• spotlight as the Country Manager of a high profile multinational organization. They have more people reporting to them than ever and often have more control over them. On the personal front, expatriates may have household servants for the first time, are called upon to meet senior government officials and are generally made to feel important. Further, some expatriates may be attracting enthusiastic attention of certain local females seeking their own type of fame and fortune by landing a high-status foreign boyfriend or husband. The combination of greatly expanded responsibility and social status can be difficult to handle for people lacking the emotional maturity to keep themselves grounded. It is not uncommon for expatriates to either destroy their career opportunities and/or marriages by ignoring responsibilities and succumbing to self-destructive temptations. 4. Responsibility Overload In almost all cases, the responsibilities of expatriates in emerging countries will be larger than they are used to overseeing. Given the nature of emerging countries in Southeast Asia, expatriates may supervise 5 to 10 times more people than ever before.
  • In other words, a German IT Manager who managed 15 people in his home country could have 100 in Malaysia. An American call center manager with 100 people in the US can find himself soon overseeing 800 in Philippines. Such large increases in responsibility are difficult for anyone to handle. Added to that, are the new challenges of managing expectations of head office managers and clients in other countries and who may not understand the cultural differences that are impacting results. 5. Physical Breakdown Expatriates are generally motivated to succeed and excited about gaining international experience. As a result, they often work long hours in the early part of their postings to do “whatever it takes” to be successful. They are also adapting to seemingly overwhelming cultural differences with local staff and greatly expanded responsibilities. On the home front, the families of expatriates are almost certainly going through their own severe cultural adjustments and may be clamouring for the managers’ time and attention to help them through it.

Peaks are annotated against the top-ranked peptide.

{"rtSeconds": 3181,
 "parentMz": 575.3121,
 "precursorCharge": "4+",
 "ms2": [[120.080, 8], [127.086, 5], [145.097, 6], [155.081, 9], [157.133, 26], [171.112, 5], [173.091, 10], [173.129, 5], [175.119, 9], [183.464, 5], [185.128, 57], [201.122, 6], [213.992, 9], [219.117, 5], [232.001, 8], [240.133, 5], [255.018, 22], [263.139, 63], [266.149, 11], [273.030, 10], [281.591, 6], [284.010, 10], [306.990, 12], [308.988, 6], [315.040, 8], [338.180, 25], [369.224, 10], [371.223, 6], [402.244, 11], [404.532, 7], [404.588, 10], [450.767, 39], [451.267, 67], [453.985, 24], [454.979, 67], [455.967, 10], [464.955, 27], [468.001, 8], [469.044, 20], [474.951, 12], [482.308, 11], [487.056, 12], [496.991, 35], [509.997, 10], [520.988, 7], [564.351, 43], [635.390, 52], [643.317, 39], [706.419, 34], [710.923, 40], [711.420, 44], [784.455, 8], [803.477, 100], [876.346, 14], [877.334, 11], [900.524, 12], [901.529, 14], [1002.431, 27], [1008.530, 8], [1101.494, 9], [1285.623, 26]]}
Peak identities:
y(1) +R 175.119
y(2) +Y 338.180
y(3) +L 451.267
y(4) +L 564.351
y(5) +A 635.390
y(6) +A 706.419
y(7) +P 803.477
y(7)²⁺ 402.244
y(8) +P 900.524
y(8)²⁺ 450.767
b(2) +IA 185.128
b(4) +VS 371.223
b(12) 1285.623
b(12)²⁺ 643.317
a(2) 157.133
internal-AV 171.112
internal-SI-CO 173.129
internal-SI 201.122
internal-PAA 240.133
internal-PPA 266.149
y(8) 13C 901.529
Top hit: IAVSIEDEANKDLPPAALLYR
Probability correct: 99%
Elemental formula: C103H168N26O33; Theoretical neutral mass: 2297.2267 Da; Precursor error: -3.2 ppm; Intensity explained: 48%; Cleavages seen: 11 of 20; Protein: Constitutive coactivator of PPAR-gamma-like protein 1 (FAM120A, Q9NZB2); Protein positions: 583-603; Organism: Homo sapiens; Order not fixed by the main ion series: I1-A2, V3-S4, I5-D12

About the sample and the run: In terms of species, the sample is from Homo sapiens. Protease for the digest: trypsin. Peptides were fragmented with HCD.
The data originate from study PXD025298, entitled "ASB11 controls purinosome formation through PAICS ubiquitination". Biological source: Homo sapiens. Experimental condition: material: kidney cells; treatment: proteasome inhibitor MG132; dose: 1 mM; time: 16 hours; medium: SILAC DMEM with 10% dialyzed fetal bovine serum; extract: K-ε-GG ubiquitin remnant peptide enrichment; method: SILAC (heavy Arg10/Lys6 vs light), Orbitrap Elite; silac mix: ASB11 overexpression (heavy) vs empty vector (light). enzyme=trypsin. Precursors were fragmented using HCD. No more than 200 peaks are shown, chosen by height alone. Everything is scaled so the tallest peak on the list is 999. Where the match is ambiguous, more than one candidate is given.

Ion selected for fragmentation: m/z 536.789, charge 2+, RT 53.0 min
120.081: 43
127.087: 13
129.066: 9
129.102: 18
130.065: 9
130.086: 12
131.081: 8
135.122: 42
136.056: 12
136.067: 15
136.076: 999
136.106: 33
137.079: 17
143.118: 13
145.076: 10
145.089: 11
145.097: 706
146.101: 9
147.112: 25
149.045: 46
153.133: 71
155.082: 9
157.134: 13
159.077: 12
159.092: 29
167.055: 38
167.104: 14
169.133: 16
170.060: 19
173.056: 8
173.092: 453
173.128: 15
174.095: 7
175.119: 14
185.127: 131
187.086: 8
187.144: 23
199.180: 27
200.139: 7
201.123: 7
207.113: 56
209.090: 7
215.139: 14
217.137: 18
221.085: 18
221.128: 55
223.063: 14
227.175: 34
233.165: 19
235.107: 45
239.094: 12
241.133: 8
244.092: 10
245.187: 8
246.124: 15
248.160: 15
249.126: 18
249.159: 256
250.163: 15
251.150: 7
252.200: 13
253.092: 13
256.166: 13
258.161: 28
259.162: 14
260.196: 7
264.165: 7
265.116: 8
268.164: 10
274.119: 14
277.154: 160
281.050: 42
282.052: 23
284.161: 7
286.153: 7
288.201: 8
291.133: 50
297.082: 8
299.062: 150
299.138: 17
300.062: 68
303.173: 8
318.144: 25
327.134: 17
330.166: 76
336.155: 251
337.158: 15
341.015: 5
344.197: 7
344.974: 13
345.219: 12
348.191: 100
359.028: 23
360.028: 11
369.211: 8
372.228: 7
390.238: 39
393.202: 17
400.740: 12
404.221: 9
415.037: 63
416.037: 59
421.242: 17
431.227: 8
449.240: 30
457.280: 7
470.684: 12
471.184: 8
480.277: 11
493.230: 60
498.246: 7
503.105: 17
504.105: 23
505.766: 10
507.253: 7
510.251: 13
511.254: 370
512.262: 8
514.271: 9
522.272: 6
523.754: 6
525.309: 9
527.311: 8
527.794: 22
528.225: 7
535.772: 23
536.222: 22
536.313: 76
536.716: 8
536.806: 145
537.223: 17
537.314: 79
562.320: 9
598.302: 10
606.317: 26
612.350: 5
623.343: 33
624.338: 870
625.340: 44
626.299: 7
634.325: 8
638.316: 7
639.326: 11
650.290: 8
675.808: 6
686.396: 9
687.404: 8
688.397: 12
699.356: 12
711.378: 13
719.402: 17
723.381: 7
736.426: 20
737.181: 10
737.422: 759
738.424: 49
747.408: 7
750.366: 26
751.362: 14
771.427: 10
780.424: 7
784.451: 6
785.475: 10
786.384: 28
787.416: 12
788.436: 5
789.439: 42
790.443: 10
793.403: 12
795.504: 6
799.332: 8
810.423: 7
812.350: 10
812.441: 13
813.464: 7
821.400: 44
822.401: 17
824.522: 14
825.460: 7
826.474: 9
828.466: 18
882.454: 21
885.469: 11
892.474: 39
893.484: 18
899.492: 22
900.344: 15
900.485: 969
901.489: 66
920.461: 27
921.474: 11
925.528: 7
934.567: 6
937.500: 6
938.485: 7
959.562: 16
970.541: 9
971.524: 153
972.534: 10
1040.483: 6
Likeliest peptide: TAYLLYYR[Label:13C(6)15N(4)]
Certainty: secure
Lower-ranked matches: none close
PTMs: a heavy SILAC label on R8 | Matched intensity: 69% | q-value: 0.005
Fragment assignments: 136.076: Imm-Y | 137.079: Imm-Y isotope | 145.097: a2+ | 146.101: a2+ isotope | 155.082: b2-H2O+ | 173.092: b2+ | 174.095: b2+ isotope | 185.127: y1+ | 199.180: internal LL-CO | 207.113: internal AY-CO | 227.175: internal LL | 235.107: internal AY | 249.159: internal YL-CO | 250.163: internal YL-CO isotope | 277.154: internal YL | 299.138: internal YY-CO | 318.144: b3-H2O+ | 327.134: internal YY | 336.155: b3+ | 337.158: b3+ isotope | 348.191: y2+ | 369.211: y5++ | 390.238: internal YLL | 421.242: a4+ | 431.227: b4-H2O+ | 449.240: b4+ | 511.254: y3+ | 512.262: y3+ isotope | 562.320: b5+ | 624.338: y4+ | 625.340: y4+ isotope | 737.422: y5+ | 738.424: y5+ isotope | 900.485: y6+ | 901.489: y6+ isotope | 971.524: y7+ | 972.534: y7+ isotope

• The combination of emotional despondency and physical exhaustion from elevated stress levels and overwork is a common problem for new expatriates -- otherwise known as burn-out. Unless alleviated, the result can be dramatically reduced effectiveness or work-interrupting illness for the manager.  FOUR APPROACH TO MULTINATIONAL STAFFING DECISIONS Corporate culture and management philosophy, to a great extent decide the formulation and implementation of corporate and operational strategies and their evolution into various stages of internationalization. Companies involved in world trade and investment can be divided into four types based on their management approach and corporate philosophy:  Ethnocentric  Polycentric  Regiocentric  Geocentric
  • Ethnocentric Organisation: There motto is ‘this work in my country therefore, it must work in other countries also'. These are home country oriented organization. Example, when a Japanese corporation invests in Mexico, Japan is the home country and Mexico is the host country. If the Japanese Corporation is ethnocentric, it will expect Mexicans to accept the inherent superiority of Japan. Investments will be made on the Japanese methods of conducting business. In this approach, all key management positions are held by parent country nationals, e.g., Toyota, Matsushita, Samsung etc. this strategy may be appropriate during the early phases of international business, because firms at that stage are concerned with transplanting a part well in their home country. Ethnocentric corporations believe that home country nationals are more intelligent, reliable and trust worthy than foreign nationals. Firms such as Procter and Gamble, Philips, and Matsushita originally followed the ethnocentric approach. In this approach, all important positions in MNCs are filled up by PCNs in the early stages of internalization. Apart from this, for certain business-related reasons which are as follows: